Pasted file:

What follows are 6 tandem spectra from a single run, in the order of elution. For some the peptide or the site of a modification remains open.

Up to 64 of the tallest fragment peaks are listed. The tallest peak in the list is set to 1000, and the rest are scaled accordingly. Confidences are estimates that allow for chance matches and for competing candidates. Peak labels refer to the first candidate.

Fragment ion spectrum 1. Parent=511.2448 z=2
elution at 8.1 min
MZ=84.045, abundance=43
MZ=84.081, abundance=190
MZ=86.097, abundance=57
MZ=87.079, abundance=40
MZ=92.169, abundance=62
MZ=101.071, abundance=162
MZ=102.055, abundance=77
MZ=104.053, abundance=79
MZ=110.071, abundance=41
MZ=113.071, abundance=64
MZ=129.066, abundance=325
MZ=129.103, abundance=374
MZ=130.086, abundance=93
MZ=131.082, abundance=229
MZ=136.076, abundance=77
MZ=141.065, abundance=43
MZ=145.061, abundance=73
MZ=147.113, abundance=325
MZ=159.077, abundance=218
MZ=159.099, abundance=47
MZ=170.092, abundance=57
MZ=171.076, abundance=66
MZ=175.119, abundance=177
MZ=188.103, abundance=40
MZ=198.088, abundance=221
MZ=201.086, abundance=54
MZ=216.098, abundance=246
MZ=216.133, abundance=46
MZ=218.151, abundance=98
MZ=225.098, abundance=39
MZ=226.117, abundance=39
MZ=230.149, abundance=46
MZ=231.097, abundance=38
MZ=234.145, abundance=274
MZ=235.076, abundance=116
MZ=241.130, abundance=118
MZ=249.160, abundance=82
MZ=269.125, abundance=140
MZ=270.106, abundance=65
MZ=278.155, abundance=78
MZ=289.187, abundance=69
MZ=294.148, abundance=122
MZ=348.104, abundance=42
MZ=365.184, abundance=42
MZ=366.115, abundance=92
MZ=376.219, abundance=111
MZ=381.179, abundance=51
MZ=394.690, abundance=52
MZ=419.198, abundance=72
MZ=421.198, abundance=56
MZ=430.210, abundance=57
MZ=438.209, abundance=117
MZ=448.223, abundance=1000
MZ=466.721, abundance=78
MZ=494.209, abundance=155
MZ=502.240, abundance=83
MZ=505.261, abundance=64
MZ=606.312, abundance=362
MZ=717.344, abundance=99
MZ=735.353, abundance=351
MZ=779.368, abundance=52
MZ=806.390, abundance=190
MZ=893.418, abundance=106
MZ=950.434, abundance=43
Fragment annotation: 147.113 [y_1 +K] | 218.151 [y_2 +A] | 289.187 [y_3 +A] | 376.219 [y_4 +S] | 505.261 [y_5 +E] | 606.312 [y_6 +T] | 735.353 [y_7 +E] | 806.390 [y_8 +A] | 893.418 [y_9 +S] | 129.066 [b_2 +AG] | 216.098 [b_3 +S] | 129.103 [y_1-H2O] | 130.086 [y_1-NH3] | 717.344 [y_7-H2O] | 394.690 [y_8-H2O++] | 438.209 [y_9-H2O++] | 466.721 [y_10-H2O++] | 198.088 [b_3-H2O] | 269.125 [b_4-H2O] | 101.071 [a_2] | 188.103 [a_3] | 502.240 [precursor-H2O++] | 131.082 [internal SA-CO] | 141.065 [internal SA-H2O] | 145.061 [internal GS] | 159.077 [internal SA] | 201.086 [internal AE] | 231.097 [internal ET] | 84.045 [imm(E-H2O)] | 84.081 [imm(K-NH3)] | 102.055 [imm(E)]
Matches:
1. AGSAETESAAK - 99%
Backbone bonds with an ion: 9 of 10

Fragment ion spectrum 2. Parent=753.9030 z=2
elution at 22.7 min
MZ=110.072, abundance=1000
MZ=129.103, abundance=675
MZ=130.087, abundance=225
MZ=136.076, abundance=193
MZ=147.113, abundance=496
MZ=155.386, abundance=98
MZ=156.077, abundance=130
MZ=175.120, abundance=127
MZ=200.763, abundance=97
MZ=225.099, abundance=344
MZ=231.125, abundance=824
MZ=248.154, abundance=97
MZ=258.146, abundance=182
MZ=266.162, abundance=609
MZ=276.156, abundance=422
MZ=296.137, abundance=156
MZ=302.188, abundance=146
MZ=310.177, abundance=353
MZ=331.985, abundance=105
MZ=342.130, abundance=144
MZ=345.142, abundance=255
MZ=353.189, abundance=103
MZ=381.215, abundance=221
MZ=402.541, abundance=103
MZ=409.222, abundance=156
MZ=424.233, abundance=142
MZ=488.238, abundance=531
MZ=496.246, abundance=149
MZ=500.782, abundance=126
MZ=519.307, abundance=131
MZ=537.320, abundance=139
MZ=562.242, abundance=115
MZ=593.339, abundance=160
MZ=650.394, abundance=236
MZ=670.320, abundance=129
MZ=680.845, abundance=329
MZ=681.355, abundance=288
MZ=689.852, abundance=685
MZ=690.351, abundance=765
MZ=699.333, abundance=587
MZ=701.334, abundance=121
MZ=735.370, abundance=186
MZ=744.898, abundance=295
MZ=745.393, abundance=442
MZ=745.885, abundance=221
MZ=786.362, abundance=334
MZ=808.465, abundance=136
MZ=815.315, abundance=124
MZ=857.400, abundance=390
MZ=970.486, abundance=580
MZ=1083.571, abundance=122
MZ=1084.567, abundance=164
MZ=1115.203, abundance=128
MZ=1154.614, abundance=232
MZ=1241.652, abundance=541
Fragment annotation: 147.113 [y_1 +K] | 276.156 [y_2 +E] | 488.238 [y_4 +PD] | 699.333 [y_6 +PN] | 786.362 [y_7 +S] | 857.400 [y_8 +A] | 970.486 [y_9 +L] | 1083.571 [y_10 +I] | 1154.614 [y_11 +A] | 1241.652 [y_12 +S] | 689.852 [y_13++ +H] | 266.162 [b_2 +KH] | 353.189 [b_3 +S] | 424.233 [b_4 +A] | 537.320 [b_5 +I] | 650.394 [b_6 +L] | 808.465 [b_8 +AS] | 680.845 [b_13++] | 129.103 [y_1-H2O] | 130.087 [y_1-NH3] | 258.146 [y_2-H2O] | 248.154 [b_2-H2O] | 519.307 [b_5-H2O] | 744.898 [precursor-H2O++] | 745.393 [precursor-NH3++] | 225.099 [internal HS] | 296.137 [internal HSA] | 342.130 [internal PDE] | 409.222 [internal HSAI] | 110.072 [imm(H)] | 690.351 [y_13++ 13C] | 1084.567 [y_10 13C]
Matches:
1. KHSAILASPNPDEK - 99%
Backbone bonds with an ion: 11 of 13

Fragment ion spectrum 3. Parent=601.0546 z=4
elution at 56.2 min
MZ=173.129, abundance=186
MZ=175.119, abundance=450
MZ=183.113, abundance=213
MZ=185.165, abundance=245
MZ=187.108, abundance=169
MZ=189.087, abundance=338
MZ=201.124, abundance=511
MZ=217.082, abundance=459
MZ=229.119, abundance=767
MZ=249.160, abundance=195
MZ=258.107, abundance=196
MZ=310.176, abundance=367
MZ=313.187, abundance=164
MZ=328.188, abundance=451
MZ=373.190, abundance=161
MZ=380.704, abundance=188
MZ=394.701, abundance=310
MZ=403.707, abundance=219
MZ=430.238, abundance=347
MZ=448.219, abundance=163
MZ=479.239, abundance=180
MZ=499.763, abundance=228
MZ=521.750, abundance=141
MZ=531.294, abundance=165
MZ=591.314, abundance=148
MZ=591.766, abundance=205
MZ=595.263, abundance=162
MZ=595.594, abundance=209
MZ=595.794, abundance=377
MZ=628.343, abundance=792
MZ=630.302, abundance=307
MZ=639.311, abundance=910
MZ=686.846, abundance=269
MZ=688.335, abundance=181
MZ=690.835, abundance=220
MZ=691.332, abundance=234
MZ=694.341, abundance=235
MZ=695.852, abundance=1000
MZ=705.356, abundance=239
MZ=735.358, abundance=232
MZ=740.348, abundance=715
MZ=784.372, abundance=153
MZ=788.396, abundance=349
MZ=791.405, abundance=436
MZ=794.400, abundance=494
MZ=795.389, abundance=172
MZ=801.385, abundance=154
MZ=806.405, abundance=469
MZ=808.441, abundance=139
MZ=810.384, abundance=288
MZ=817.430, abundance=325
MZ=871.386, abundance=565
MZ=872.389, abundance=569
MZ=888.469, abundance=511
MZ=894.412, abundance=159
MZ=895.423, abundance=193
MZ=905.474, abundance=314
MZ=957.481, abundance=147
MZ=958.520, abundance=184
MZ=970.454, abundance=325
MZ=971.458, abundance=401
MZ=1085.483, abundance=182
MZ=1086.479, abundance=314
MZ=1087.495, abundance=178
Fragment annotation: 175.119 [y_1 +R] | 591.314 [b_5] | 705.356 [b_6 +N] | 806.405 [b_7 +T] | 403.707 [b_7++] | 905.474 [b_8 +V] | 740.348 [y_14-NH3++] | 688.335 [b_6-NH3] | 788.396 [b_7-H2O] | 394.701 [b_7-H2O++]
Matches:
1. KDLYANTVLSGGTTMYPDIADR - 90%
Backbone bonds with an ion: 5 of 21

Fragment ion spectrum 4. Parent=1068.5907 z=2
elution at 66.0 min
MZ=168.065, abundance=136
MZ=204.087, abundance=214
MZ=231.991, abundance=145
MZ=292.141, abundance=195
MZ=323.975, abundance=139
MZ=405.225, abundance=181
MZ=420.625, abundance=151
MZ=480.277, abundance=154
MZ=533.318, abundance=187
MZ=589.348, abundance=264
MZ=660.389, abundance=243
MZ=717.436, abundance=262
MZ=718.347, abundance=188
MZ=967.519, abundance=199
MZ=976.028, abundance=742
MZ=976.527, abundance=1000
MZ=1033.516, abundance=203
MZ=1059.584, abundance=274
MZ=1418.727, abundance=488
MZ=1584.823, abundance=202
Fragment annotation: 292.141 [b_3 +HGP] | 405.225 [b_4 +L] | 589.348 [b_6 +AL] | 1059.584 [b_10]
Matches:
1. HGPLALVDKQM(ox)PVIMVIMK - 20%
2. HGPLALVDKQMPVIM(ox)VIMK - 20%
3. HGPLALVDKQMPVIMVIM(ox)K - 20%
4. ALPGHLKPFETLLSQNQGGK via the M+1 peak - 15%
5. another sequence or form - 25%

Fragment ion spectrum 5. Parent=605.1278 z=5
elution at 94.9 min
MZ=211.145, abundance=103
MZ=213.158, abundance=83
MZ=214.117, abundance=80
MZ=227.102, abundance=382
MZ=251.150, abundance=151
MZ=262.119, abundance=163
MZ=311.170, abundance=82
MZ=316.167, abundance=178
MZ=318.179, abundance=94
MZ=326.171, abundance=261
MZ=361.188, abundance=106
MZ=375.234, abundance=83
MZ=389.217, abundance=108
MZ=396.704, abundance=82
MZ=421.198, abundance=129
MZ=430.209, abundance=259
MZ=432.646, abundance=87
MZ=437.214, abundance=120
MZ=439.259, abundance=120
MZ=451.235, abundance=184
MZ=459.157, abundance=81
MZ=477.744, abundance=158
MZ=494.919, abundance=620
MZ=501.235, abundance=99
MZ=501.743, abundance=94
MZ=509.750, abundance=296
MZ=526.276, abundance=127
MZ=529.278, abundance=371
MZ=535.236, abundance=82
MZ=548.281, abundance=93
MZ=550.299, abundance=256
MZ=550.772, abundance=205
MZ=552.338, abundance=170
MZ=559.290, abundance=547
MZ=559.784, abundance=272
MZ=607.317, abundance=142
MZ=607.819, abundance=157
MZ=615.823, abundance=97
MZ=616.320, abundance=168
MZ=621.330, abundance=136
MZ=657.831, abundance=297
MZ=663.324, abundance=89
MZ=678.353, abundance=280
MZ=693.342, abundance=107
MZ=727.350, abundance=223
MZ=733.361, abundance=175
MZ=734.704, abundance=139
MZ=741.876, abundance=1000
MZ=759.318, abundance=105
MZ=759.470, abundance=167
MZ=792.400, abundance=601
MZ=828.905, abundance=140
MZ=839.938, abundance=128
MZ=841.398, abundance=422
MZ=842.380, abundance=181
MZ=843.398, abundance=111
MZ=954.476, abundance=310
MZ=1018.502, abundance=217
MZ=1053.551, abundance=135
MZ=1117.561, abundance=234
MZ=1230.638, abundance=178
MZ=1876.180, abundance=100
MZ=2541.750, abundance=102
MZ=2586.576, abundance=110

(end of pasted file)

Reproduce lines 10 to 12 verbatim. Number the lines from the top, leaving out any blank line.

MZ=101.071, abundance=162
MZ=102.055, abundance=77
MZ=104.053, abundance=79